The 25 Best Albums of 2011

We listened to everything, argued a lot, and came back with these, the albums we just can't live without.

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RELATED: The 50 Best Albums of 2016

RELATED: The Best Albums of 2017

Related: The Best Albums of 2017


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Wiz Khalifa, Rolling Papers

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#25. Wiz Khalifa, Rolling Papers

Label: Rostrum/Atlantic
Released: March 29

Sorry, haters. Contrary to everything you've heard on the Internet, Rolling Papers was actually a very good album. The rap community's reaction to Wiz Khalifa's pop-slanting, Top 40-ready major label debut was volatile, but did you really expect to hear Kush & Orange Juice all over again? As Jay so eloquently put it: "Want my old shit? Buy my old album." If you wanted a more hardcore Wiz, just peep the Cabin Fever mixtape he released the month prior—nine tracks of street-oriented, Lex Luger'd out, rap madness.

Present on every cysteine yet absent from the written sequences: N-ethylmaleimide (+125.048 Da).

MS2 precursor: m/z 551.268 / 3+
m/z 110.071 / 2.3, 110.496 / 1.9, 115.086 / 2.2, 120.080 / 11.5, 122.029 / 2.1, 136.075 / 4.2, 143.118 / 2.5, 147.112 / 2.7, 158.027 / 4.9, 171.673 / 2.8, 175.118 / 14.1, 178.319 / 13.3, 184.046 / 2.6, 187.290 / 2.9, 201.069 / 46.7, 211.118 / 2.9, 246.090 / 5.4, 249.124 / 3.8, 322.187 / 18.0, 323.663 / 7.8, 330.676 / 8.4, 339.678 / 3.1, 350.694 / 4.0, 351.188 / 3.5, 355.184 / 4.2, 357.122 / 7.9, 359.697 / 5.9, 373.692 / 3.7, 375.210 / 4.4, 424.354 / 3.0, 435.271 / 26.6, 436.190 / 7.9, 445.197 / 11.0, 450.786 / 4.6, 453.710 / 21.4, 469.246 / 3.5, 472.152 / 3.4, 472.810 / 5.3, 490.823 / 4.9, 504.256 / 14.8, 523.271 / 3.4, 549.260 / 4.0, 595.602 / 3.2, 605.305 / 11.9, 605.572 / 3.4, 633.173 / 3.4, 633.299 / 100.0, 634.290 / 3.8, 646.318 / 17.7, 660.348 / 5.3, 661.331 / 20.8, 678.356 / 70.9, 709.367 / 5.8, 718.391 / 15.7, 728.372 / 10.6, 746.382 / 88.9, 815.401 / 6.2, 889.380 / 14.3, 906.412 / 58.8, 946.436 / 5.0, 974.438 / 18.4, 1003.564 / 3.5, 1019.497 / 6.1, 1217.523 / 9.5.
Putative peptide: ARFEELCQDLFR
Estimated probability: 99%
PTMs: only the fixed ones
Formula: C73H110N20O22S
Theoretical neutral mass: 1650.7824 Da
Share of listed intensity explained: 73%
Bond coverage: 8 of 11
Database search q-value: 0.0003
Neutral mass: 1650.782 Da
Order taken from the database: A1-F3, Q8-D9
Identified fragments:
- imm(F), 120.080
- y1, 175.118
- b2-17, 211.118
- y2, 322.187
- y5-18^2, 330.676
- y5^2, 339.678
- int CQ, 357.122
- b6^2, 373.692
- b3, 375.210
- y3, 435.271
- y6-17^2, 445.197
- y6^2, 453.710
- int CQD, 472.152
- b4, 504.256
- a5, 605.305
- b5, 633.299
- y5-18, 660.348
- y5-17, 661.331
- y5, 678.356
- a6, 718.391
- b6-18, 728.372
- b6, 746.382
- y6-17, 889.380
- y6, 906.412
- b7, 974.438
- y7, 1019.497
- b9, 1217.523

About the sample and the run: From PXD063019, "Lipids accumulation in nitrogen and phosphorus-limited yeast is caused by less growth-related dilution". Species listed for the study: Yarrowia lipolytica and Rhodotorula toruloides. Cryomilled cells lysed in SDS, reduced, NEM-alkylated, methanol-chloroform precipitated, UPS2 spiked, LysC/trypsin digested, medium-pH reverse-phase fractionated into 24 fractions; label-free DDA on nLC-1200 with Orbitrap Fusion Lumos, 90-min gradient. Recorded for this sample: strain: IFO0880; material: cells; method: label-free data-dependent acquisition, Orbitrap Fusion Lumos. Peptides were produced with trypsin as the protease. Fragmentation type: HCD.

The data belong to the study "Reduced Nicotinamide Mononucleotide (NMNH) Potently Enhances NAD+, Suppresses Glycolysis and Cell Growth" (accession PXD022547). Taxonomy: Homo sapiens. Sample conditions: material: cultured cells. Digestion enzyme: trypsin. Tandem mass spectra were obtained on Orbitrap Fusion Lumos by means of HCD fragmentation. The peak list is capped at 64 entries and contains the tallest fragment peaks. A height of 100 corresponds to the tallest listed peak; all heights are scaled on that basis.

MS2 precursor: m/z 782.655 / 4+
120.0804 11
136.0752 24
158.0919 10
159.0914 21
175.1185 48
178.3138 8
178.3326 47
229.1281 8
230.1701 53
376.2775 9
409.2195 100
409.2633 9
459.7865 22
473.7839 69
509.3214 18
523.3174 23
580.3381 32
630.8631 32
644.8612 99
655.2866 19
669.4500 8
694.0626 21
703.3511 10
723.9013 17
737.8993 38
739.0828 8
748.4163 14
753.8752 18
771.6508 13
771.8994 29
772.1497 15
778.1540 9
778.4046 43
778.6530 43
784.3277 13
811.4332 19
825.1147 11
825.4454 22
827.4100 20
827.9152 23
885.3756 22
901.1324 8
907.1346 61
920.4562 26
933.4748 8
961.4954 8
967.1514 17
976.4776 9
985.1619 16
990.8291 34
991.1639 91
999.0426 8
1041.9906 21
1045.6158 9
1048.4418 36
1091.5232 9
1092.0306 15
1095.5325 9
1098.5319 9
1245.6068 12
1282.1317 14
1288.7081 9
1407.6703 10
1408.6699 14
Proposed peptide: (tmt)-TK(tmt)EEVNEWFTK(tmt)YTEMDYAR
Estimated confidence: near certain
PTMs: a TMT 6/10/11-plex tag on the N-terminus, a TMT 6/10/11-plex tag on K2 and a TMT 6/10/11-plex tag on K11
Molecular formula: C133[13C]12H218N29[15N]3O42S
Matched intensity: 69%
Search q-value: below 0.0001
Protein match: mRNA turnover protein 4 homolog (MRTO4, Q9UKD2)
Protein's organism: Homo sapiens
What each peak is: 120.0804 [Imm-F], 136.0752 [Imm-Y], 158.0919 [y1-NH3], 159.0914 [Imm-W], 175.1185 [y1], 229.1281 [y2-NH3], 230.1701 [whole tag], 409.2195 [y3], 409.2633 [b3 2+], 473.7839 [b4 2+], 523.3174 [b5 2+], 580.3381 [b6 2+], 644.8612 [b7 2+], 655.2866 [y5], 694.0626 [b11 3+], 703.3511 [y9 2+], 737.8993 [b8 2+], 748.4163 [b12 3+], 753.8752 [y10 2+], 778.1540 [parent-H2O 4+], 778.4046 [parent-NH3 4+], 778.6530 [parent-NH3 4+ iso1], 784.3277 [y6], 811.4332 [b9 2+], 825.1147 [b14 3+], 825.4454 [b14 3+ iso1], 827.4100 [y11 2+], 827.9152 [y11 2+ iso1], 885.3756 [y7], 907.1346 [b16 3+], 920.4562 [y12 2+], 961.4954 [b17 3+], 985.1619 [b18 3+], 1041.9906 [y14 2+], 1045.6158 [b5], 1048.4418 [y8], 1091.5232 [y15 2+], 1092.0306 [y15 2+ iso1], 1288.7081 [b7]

On his official album, Wiz might have been overtly chasing mainstream success but that didn't bother us. Whatever he may lack as a rapper (let's face it—Wiz  will probably never make anybody's greatest MCs list) he more than makes up for as a songwriter and melody maker.

"Hopes and Dreams" is as good of a strip club anthem as anything Waka Flocka's ever done. "Fly Solo" was so daring and well-executed it probably could have gotten play on country stations. And if you're truly too hardcore to swing that way (and we know most of you aren't—despite what you say), then "On My Level," "The Race," and "Rooftops" are for you.

Plus, the production on the album is so cohesive that the whole LP can stay on repeat. Rolling Papers was better than folks gave it credit for. We suggest you revisit it without delay.


Panda Bear, Tomboy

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#24. Panda Bear, Tomboy

Label: Paw Tracks
Released: April 12

There were high expectations for Panda Bear going into this album. Noah's first solo effort, Person Pitch, was met with critical acclaim in 2007, and then Animal Collective went and dropped an instant indie classic with Merriweather Post Pavilion in 2009.

For Tomboy, Panda Bear sticks with the psychedelic layers of echoing vocals and floating melodies, but keeps things more concise and slightly less chaotic than previous efforts. The album is a masterfully organized, immersive ocean of sound that's impossible not to get lost in.

Childish Gambino, Camp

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#23. Childish Gambino, Camp

Label: Glassnote
Released: November 15